AJNR Tweetchat Recap – Imaging 3.0

For this month’s #AJNR Tweetchat, ACR thought leaders @RichDuszak and @MattHawkinsMD, both from Emory University, joined us to discuss the ACR’s “Imaging 3.0″ initiative to combat the commoditization of Radiologists and increase our engagement in the healthcare process.

Discussed topics included how to incentivize “value before volume,” building communication between radiologists and patients, the importance of a patient-centered system, readability of reports as essential to improving communication, increasing collaboration with other physicians to improve patient experience, utilization management and standardized guidelines, and considerations in transitioning to Imaging 3.0.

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Imaging-Detected Incidental Thyroid Nodules that Undergo Surgery: A Single-Center Experience Over 1 Year

Fellows’ Journal Club November 2014

(3 of 3)

The authors describe the imaging and pathology results of 47 patients who underwent surgery for incidentally found thyroid nodules. All patients had biopsies before surgery but only 4% of these showed benign processes. Surgery eventually demonstrated that 51% of nodules were benign and when malignant the most common histology was papillary type.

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Abstract

BACKGROUND AND PURPOSE
Incidental thyroid nodules are commonly seen on imaging, and their work-up can ultimately lead to surgery. We describe characteristics and pathology results of imaging-detected incidental thyroid nodules that underwent surgery.

MATERIALS AND METHODS
A retrospective review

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Risk Factors for Early Hemorrhagic Complications after Endovascular Coiling of Ruptured Intracranial Aneurysms

Fellows’ Journal Club November 2014

(2 of 3)

A review of 93 patients treated with coiling for ruptured aneurysms was done to identify risk factors of early hemorrhagic complications. Risk factors identified included intracerebral hematoma at presentation, procedural thromboembolic complications, postcoiling antiplatelet therapy, and early initiation of coiling.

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Abstract

BACKGROUND AND PURPOSE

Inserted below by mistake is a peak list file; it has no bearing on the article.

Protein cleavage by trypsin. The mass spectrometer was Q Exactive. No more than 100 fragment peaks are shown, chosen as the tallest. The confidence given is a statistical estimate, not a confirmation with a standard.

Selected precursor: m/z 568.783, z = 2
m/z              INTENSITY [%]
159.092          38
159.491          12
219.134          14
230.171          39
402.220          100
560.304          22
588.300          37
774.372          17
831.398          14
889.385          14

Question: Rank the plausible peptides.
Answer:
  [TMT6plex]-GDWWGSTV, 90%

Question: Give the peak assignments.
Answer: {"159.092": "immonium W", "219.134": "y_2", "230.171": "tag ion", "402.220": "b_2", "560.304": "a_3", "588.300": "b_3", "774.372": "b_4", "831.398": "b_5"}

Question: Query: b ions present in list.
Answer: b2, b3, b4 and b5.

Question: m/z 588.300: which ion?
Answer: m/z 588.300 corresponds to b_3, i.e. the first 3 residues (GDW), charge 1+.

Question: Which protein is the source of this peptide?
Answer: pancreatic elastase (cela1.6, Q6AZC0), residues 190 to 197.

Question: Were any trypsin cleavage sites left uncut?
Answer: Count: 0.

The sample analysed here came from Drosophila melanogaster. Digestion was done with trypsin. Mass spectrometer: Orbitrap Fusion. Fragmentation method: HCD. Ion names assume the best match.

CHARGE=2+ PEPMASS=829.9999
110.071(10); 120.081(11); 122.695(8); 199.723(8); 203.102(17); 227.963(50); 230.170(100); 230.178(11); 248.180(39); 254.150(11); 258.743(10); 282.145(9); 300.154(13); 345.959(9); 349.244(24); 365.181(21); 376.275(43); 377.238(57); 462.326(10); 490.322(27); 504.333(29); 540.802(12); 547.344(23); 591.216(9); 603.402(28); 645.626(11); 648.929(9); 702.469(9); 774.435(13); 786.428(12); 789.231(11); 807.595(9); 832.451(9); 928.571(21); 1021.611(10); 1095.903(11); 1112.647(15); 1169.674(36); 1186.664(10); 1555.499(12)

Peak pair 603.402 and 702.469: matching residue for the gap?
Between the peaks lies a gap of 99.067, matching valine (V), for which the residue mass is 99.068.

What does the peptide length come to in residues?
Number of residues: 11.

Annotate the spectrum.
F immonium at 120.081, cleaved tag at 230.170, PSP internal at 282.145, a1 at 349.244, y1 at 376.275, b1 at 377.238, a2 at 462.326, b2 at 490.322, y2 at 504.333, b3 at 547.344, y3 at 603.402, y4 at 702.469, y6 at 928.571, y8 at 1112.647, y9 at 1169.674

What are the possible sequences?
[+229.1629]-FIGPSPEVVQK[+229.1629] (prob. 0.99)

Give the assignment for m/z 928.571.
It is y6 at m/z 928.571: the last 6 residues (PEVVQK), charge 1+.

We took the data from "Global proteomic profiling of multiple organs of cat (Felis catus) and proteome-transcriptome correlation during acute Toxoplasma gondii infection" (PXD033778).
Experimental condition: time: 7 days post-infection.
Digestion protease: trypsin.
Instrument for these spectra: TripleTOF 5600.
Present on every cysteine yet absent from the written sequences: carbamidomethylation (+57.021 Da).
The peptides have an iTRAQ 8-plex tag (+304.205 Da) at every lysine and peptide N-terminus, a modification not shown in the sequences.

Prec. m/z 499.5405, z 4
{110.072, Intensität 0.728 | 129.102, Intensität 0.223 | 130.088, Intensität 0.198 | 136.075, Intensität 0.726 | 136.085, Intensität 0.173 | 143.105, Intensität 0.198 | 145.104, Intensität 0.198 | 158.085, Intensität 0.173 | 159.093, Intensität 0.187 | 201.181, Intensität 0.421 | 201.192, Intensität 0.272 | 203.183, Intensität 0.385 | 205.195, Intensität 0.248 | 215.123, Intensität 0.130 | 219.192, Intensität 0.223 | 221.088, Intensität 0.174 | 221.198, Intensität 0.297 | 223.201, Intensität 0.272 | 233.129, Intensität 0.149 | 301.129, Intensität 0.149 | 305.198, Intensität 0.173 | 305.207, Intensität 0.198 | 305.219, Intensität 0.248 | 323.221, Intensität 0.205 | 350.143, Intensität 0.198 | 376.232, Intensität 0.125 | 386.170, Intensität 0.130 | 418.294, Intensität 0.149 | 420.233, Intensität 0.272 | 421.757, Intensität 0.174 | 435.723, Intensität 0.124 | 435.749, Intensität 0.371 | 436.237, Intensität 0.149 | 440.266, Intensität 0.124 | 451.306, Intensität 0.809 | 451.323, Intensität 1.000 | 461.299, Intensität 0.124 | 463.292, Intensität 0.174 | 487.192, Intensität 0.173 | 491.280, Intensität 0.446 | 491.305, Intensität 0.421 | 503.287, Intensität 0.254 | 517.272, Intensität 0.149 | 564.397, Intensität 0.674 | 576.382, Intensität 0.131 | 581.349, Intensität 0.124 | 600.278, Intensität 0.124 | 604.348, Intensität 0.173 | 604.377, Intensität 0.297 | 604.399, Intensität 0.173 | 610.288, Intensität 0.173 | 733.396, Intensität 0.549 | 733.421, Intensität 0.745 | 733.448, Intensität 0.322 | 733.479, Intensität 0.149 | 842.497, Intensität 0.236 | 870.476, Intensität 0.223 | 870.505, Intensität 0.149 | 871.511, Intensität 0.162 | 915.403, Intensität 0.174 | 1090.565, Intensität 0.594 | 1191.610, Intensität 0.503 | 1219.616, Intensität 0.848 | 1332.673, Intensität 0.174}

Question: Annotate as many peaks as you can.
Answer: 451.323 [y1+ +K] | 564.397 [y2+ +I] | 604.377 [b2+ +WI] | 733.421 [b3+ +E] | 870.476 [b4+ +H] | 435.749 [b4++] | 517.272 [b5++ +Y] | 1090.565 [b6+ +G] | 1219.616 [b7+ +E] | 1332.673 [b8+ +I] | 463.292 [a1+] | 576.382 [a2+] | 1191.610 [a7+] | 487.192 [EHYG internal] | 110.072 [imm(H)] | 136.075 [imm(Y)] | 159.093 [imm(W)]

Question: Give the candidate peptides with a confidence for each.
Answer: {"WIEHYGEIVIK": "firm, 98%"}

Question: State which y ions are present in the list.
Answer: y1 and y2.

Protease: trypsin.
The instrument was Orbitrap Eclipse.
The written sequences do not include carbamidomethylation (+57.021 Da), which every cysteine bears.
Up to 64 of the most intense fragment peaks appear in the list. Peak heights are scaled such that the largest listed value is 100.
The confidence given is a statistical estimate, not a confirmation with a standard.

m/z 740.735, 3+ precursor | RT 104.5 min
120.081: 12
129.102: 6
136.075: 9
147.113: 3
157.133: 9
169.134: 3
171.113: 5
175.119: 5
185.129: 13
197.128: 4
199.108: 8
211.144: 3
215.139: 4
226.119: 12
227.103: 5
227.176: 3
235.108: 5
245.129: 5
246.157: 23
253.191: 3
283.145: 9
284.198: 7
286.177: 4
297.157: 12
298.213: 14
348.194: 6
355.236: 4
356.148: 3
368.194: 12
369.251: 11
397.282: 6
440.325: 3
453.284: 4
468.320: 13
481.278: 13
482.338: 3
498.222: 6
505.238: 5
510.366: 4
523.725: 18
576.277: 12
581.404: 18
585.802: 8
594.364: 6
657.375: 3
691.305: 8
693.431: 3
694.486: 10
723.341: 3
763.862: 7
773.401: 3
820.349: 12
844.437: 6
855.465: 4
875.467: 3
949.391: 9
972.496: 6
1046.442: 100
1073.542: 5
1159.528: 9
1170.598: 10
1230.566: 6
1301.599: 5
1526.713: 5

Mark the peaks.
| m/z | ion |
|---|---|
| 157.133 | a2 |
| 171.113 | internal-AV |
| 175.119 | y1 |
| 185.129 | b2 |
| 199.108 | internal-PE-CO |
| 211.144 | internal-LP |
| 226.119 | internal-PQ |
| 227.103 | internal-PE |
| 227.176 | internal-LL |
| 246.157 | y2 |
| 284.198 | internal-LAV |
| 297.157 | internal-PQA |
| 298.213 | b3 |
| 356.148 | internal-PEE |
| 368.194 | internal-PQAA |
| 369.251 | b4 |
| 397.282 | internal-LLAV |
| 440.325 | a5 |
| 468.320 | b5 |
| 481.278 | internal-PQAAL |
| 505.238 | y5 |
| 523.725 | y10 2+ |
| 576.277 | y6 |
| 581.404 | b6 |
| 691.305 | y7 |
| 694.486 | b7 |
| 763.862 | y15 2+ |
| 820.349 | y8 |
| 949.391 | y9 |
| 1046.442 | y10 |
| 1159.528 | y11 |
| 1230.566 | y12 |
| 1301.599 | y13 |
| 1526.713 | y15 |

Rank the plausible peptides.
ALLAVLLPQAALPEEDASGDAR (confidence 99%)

The risk factors of early hemorrhagic complications after endovascular coiling are not well-known. We identified the factors affecting early hemorrhagic complications, defined as any expansion or appearance of hemorrhage shown by head CT in the initial 48 hours after coiling.

MATERIALS AND METHODS
We retrospectively reviewed a series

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Safety and Effectiveness of Sacroplasty: A Large Single-Center Experience

Editor’s Choice November 2014

(3 of 3)

The safety and effectiveness of minimally invasive sacroplasty was assessed in 53 patients treated for cancer-related, osteoporotic insufficiency and traumatic fractures. The procedure was judged to be safe and resulted in significant short-term gains in pain relief, increased mobility, and decreased dependence on pain medication.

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Abstract

BACKGROUND AND PURPOSE
Sacral insufficiency fractures are a common cause of severe low back pain and immobilization in patients with osteoporosis or cancer. Current practice guideline recommendations range from analgesia and physical therapy to resection with surgical fixation. We sought to assess the safety and effectiveness of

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Susceptibility-Diffusion Mismatch Predicts Thrombolytic Outcomes: A Retrospective Cohort Study

Fellows’ Journal Club November 2014

(1 of 3)

The benefit of thrombolytic therapy was assessed in 54 patients with a mismatch between infarct core as seen on DWI and penumbra as seen on SWI. Favorable outcomes were significantly higher in patients with DWI-SWI mismatch than in those without it. The accuracy of the DWI-SWI mismatch for predicting good outcome was higher than that for the more traditional DWI-perfusion mismatch.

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Abstract

BACKGROUND AND PURPOSE
Asymmetric hypointensity of cerebral veins on susceptibility-weighted imaging has been shown to indirectly reflect tissue hypoxia after cerebral ischemia. We therefore investigated whether patients with prominent asymmetry